blogging

There Are So Many Blogs / Why Even Bother?

I haven’t been able to write tonight. I sat in front of my laptop for over an hour, looking at my list of topics, trying to think up new ideas but unable to string more than half a sentence together. They say that to write well, you should write often. I’ve tried to prioritise writing and make it a weekly habit but lately I have felt like I don’t have anything of value to say.

If my ideas either aren’t interesting or have been done to death, why bother? I feel like I’m letting myself down when another week goes by and I haven’t written a single thing. In the past I’ve blamed that on being time poor but at the moment I simply don’t want to write and that makes me really sad. It’s meant to be something I love yet I haven’t felt like doing it for the past month. Why is that?

There is so much content available to everyone, all the time. And so much of it is bullshit; the last thing we need are more click bait blogs about ‘the top 10 tips from happy couples’ or ‘6 things he does that make you sure he’s the one’. Relationships still fascinate me, but the number of articles written about them is getting intolerable.

And that’s fine – writing has always been something I’ve done for myself, I’m not writing to get a billion clicks and so it shouldn’t matter what anyone else is doing. But when I start to get sick of seeing articles about the very same topic I write most about, it makes me wonder why bother writing at all.

This is a very new feeling for me. I may have limited time or writers block preventing me from writing, but I never actively think about not wanting to write (and don’t think the irony of writing that sentence is lost on me). Part of it comes down to expectation; if I didn’t have an expectation of how often I should be writing, I would be free to do it only when the desire struck and there would be no over thinking it. Part of it comes from knowing that, for me, this blog is about more than just having an outlet – it’s about working on a skill, something that requires practise, and so the expectation is almost necessary in order to achieve that.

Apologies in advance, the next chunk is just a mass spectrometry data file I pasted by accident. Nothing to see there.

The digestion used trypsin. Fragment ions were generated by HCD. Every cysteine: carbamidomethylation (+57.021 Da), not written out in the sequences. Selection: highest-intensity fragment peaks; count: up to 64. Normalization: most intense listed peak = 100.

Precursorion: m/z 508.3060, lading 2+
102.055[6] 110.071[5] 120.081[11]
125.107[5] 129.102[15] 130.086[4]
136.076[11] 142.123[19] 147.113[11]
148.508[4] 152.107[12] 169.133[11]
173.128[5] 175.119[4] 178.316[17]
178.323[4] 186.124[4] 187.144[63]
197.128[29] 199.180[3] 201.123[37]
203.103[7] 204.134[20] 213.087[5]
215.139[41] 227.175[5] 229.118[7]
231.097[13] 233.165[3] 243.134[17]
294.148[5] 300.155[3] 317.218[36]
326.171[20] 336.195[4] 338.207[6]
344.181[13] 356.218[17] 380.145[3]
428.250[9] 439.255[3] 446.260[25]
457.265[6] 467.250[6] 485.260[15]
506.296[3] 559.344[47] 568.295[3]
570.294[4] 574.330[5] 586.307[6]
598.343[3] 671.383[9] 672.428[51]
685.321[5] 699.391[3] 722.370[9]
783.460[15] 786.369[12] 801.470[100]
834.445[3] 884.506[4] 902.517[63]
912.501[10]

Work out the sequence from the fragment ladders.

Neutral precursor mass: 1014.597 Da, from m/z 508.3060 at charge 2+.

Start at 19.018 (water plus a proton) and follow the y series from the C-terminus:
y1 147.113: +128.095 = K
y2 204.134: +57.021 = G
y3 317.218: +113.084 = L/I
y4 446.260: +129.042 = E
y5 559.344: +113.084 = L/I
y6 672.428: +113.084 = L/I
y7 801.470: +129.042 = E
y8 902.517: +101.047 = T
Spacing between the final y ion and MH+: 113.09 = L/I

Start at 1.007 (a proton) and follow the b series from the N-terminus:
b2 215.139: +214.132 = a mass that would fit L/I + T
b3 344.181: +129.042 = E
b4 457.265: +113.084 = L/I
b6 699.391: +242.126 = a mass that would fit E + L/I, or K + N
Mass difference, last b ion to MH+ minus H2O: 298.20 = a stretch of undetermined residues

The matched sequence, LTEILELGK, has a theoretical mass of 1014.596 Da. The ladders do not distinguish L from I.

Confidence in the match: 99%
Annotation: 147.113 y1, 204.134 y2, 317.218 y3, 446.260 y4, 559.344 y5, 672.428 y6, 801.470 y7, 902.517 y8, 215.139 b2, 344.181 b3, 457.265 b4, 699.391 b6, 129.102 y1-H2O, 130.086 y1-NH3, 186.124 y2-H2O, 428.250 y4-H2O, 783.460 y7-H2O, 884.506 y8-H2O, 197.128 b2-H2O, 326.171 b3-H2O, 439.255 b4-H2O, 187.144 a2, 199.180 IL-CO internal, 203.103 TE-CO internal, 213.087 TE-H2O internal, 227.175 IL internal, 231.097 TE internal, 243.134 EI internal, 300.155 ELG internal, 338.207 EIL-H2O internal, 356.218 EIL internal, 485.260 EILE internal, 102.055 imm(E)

It doesn’t really matter, though. There will be periods where I don’t want to write; periods where I wonder why I bother if it continues looking less likely to result in something I do for a career. But if you took one of your favourite hobbies and relied on it to make a living, would it still be your favourite? Maybe there will be times when I feel like quitting altogether but I know that will pass. Writing is what I’ve always done. I’ve been doing this for the past 20 years. It might take a back seat or get put on hold from time to time, but it’s always going to be there. It’s a part of who I am, after all, and I’m glad that’s what I ended up realising through all this. 

Having Nothing To Say Isn’t Always A Bad Thing

It’s 6pm on Tuesday and I haven’t written anything. I’ve tried, believe me. I’ve had my laptop open all day, continually flicking between tabs, reading other blogs before coming back to mine, staring at a blank screen and hoping for a topic to magically come to mind. A few weeks ago I made a deal to myself and this blog, to help bring a little structure into my writing, that I would post once a week on Monday or Tuesday. It’s 6pm on Tuesday and my time is almost up.

To start with, my brain was poking me, “Come on, can you really not think of anything to write about? There are thousands of talking points in this world and you can’t think of one? It can be anything, ANYTHING”. The day progressed and something a little different happened – my brain quietened down and just let me be.


Everyone has experienced times when you feel you need to fill the silencewith conversation. Your brain kicks into over-drive; “Hear that? It’s too quiet, it’s awkward. You need to say something. Bring up a talking point. It can about anything, anything is better than this silence. What about the weather? No, it can’t be about the weather, that’s the classic ‘I have nothing to say’ talking point! Think of something better. ANYTHING.” And before you know it, you’re commenting on what a warm sunny day it is for that time of the year (while your brain quips “Oh, the weather, how original”).

Other times, not having anything to say is actually great. It’s a sign that you’re comfortable not only with the person you’re with, but comfortable enough with yourself not to worry that it might seem awkward. It can be a real pleasure to simply be with someone, to enjoy nothing more than being in their presence.

It’s those moments with your best friend or significant other that don’t require an exchange of words to be enjoyable – a long car ride, sharing a drink on the patio, laying in bed on a Sunday afternoon. We spend so much of our lives sharing, sharing personal stories, knowledge, viewpoints, interesting tidbits we read online, that it’s nice to be with people who want to spend time with you even on days you don’t have anything interesting to say.

So today, when I don’t have anything interesting to say, it seems I’ve ended up saying something after all.